Question about replacing Central Air
I’m just curious about what is all involved in replacing/upgrading central air in a house (HVAC is one thing I am not at all familiar with – everything else I do myself)
The furnace is a weathermaker 9200, and the AC is carrier model number: 38CK030300. I’m assuming from the rest of the house, its probably 13 years old or so. I don’t have any documentation, but from one site I found it is a builders grade 2.5 ton unit.
It seems to struggle on the hottest days (about 95+) and never shuts off, so I think it is a hair undersized. This is an approximately 1900 sqft house, with R19 walls, R30ish ceilings.
Would a newer unit save me much money on the bills to justify it? How much work is involved, is this just a swap out for the old unit with no work to the air handler?
No way to respond with heating AC advice without profile info or geographic location.
"click on your own name, then on "change profile"
DIY easy if you have oxy acet torch, 500 micron vacuum pump, N2 bottle, silphos or similar brazing rod and skill to use such, you don't even need refrig gauges for a replacement in many cases if you have short lines. If you dont have these, you have a lot of study and practice to DIY, but it can easily be learned. Consider replacing the AC with a Heat pump, depending on location. You would not even be breaking any EPA rules with R410A.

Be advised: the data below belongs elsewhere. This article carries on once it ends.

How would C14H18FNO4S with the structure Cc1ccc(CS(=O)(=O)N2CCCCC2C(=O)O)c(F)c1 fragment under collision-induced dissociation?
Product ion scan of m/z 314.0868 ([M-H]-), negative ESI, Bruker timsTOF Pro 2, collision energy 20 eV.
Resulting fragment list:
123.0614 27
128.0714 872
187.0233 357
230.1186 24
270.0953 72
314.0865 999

'Could be' as easy as buying an outdoor unit online, brazing it in, purge/leaktest/vacuum purge the line and open the valves. Or, you could also make a mess of the whole thing.
Thought profile was filled out, but must have lost it during one of the switches.I don't really want to DIY this, HVAC I don't like messing with. Just curious about what all is involved.
First thing you should do is check the air filters. Then check the operating instructions to see if you're supposed to manually adjust fan speed for AC vs heat. Then have the unit checked by a pro to see if it's operating to spec.
Cutting heat generation in the house (turning off lights, etc) and assuring that attic ventillation is adequate (no blocked vents) will help keep things cool and save money as well.
If this is a contractor's model then likely a new, high-SEER unit will save money, but probably take several years to pay off.
It's foolish economy to change the condenser/compressor unit and not change the A coil at the same time (unless the A coil just happens to be the proper size).
What Dan says+ clean the outside condenser unit. A dirty condenser coil is almost as bad as clogged filter in the furnace. Poor heat exchange going on in both cases.
Insulation seem ok for my area of the country, but not knowing what type of house, site orientation, number and type of windows/doors may mean that it is inadequate for your area.